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Inhal Toxicol. 2006 Aug;18(9):667-77.

Perspectives on pulmonary inflammation and lung cancer risk in cigarette smokers.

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Department of Pathology, University of South Alabama College of Medicine, Mobile, Alabama, USA.


Cigarette mainstream smoke (MSS) inhaled by smokers is a complex aerosol composed of minute liquid droplets suspended within a mixture of combustion gases (CO, CO2, NOx, etc.) and semivolatile compounds. The minute liquid droplets represent the particulate or "tar" phase, while the combustion gases and semivolatiles comprise the vapor phase. For historical and technical reasons, the vast majority of studies on the carcinogenicity of MSS have focused on the particulate phase. The particulate phase is mutagenic and cytotoxic in vitro, proinflammatory, and promotes tumor formation in animal models. In addition to cytotoxic compounds found in the particulate phase, the vapor phase of MSS contains a number of cytotoxic constituents including reactive aldehydes and carbonyls capable of damaging cells and inducing pulmonary inflammation. A large body of evidence suggests that smoking-induced pulmonary inflammation may play an important role in increasing lung cancer risk in smokers. Use of aspirin and nonsteroidal anti-inflammatory drugs is associated with reduced cancer development in animal models and lower lung cancer rates in smokers. A number of benign nonpulmonary and pulmonary diseases characterized by chronic inflammation increase the risk of cancer at the affected site in the absence of chemical exposure. Animal models displaying tumorigenic responses following exposure to either whole smoke or smoke fractions show elevated rates of cellular proliferation. A relationship between pulmonary inflammation and lung cancer is mechanistically plausible because inflammatory cells secrete activated oxygen species, inflammatory mediators, and proteolytic enzymes that can both damage DNA and lead to increases in reparative cell proliferation rates.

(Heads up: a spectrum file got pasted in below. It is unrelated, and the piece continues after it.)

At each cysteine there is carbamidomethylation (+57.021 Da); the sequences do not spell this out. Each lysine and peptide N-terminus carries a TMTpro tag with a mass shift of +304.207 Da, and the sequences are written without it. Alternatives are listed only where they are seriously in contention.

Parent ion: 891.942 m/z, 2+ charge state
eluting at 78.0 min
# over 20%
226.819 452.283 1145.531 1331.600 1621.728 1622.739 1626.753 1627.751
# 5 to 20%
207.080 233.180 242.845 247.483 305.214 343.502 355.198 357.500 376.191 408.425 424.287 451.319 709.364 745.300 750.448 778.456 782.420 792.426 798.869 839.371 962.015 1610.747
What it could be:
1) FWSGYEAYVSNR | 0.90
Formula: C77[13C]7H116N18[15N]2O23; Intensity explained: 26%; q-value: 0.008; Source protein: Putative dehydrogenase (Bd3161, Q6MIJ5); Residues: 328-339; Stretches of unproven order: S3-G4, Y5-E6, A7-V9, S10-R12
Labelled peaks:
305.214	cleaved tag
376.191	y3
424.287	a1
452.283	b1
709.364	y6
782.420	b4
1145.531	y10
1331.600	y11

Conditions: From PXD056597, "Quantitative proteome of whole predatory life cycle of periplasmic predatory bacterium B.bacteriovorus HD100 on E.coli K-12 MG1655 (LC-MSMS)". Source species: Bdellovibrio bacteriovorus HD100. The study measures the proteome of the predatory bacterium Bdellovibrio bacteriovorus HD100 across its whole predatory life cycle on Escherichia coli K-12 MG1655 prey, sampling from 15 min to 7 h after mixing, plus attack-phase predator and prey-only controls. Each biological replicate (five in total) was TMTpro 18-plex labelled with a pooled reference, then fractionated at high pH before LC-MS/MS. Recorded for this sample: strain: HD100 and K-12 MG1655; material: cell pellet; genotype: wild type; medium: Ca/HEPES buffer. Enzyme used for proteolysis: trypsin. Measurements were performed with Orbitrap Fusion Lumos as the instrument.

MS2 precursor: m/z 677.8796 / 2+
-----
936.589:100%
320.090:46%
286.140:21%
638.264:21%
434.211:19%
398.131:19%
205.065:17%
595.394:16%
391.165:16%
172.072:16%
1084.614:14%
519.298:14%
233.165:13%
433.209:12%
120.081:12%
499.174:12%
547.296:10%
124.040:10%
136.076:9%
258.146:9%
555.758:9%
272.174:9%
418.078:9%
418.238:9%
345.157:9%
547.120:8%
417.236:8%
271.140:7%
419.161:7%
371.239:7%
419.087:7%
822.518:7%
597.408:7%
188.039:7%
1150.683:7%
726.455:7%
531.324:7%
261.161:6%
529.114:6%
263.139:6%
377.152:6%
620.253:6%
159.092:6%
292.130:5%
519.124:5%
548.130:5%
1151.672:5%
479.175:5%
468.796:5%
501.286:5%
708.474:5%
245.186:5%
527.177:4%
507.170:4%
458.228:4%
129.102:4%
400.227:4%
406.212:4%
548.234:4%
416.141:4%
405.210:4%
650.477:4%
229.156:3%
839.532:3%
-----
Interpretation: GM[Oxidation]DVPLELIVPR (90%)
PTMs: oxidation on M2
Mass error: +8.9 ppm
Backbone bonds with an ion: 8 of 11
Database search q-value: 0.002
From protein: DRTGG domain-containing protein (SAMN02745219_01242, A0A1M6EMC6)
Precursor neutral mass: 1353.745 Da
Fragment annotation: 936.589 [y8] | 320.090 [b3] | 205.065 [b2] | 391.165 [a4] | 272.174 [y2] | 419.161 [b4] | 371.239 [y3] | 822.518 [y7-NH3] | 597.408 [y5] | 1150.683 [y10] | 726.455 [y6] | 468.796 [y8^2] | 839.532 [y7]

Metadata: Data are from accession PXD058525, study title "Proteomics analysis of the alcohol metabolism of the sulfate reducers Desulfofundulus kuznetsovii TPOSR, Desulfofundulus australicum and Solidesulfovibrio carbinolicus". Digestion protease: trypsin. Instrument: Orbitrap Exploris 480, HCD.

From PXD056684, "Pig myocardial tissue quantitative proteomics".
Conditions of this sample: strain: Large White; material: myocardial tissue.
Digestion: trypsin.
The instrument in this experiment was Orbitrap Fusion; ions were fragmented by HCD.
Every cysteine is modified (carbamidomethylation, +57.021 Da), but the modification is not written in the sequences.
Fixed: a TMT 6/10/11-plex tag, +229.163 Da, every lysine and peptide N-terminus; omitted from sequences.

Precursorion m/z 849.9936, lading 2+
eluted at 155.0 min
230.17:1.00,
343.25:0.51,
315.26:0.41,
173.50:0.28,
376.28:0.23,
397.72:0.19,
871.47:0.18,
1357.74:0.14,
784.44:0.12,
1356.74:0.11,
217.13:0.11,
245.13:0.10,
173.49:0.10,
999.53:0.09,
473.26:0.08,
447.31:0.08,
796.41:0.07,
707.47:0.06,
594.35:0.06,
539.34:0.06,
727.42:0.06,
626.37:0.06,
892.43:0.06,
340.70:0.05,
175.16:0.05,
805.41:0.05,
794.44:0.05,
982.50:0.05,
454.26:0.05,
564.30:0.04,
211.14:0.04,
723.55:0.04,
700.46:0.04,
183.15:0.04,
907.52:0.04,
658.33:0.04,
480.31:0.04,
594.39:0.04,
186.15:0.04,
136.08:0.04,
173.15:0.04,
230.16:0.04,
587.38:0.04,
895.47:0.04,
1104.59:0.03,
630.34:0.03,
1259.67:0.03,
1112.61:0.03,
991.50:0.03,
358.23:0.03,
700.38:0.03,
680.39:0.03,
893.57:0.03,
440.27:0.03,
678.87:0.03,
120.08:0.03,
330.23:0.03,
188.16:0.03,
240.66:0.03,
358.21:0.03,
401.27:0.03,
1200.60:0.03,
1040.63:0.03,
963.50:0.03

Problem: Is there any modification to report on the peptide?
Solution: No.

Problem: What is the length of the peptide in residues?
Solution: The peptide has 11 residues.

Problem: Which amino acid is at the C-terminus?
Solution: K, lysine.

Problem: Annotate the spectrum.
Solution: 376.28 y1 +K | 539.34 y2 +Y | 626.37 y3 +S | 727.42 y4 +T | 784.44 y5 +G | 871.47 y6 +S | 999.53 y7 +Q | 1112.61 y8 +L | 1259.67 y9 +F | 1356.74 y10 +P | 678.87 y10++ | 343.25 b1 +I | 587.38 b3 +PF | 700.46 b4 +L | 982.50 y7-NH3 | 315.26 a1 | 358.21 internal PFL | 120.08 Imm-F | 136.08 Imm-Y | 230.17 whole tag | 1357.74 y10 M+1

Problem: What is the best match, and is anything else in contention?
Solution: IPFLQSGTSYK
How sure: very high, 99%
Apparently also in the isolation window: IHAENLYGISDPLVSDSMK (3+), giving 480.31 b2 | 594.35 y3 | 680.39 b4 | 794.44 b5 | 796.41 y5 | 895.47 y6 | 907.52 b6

[Indexed for MEDLINE]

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